“Chasqui” depicts a legendary figure from the Inca period, the chasqui runner, who sprinted great distances to deliver messages between towns separated from one another by the Andean peaks. The chasqui needed to travel light. [So I have chosen] the charango, a high-pitched cousin of the guitar, and the lightweight bamboo quena flute, both of which are featured in this movement.
“Toyos” depicts one of the most recognizable instruments of the Andes, the panpipe. One of the largest kinds is the breathy toyo which requires great stamina and lung power, and is often played in parallel fourths or fifths.
“Coqueteos” is a flirtatious love song sung by gallant men known as romanceros. As such, it is direct in its harmonic expression, bold, and festive. The romanceros sing in harmony with one another against a backdrop of guitars which I think of as a vendaval de guitarras (“storm of guitars”).
First Performance: July 27, 2001, in South Hadley, Massachusetts, by the Chiara Quartet First SLSO performance: These concerts, recorded October 31 and November 8, 2020
Scoring: String quartet
Performance time: Approximately 24 minutes
Born August 1, 1982, Greenville, North Carolina
Caroline Shaw prefers to be known as “musician” rather than “composer.” What might seem like humility is actually evidence of a modern artist. Her musicianship is the sum of interconnected parts: violinist, vocalist, composer, and producer.
The Brooklyn-based, Pulitzer Prize–winning musician’s recent work includes a large-scale cantata inspired by the Golden Record launched into space in 1977, and an orchestral work that reflects a visit to Los Angeles’ Griffith Observatory. She is currently working on a short opera for the Chicago Lyric Opera “about loneliness.”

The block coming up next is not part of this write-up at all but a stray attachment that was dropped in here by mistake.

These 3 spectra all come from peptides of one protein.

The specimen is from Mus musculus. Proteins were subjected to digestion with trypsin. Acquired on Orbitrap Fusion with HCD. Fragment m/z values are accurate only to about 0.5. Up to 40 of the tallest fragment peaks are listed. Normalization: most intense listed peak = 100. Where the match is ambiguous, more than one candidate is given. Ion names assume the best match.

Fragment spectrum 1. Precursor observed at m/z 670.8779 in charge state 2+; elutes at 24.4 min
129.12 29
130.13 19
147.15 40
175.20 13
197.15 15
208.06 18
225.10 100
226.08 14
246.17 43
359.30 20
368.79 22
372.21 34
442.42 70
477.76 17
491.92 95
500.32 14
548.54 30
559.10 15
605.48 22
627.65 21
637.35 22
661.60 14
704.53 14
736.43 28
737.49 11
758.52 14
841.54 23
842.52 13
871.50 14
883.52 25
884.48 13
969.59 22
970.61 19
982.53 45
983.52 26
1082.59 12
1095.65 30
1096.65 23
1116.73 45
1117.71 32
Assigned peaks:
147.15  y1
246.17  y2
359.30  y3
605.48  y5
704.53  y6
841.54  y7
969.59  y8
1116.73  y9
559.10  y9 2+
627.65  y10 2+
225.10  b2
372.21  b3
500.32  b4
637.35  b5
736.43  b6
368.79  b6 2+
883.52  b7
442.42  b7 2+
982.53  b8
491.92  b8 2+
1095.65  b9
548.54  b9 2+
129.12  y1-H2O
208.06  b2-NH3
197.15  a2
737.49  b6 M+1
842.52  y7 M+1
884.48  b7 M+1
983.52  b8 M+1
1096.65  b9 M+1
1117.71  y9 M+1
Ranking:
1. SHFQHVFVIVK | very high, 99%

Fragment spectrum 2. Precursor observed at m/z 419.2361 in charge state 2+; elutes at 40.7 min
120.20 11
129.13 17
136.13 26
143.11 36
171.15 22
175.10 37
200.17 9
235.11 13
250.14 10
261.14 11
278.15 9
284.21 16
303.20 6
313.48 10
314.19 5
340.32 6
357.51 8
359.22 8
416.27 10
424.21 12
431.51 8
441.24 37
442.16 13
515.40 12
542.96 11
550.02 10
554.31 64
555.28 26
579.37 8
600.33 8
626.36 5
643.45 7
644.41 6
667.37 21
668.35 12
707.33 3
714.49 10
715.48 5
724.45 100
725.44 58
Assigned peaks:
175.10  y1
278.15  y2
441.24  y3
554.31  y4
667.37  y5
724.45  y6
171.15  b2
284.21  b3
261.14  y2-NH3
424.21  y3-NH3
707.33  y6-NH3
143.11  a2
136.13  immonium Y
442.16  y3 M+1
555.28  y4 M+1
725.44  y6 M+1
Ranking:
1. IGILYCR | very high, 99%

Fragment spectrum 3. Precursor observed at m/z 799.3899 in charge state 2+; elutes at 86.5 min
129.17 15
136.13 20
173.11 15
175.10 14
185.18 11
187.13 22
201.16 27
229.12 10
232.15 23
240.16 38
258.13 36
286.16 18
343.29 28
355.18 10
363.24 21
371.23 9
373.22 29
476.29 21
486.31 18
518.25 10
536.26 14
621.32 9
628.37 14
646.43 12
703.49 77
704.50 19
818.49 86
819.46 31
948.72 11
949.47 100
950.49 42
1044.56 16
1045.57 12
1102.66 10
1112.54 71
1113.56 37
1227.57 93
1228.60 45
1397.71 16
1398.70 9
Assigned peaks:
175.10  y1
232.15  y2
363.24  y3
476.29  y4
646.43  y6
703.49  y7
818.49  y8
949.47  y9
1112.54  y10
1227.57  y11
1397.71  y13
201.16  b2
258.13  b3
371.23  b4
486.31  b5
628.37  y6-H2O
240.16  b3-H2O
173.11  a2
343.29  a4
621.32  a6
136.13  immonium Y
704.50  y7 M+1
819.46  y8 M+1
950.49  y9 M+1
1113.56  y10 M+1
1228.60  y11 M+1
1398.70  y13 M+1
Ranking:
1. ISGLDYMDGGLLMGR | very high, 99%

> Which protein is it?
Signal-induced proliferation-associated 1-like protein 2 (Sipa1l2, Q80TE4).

Much of Shaw’s music responds to music of the past, whether Buxtehude or Bach, Mozart or Haydn. The inspiration for Entr’acte came when she found herself struck by what she calls the “spare and soulful shift” in a performance of the Minuet and Trio movement of Haydn’s String Quartet Op. 77 No. 2.
Haydn’s perky minuet falls into silence, and when the trio section begins, there has been a slip, a change in color. In homage to that shift, Entr’acte is structured as an old-fashioned minuet and trio. Shaw says she is “riffing on that classical form but taking it a little further.”
Historically, an Entr’acte is an interlude between acts of a play or opera. Shaw’s work has no such function, but the title is appropriate. Shaw’s music has certain transitory quality—uncertain about what might come next, it threatens to lapse into silence.
Shaw seeks “the other side of Alice’s looking glass, in a kind of absurd, subtle, technicolor transition.”
First performance: March 21, 2011, by the Brentano Quartet
First SLSO performance: These concerts, originally recorded October 30 and November 4, 2020
Scoring: String quartet
Performance time: Approximately 11 minutes
Tim Munro is the SLSO's Creative Partner. A writer, broadcaster, and Grammy-winning flutist, he lives in Chicago with his wife, son, and badly behaved orange cat.
Program Notes are sponsored by Washington University Physicians.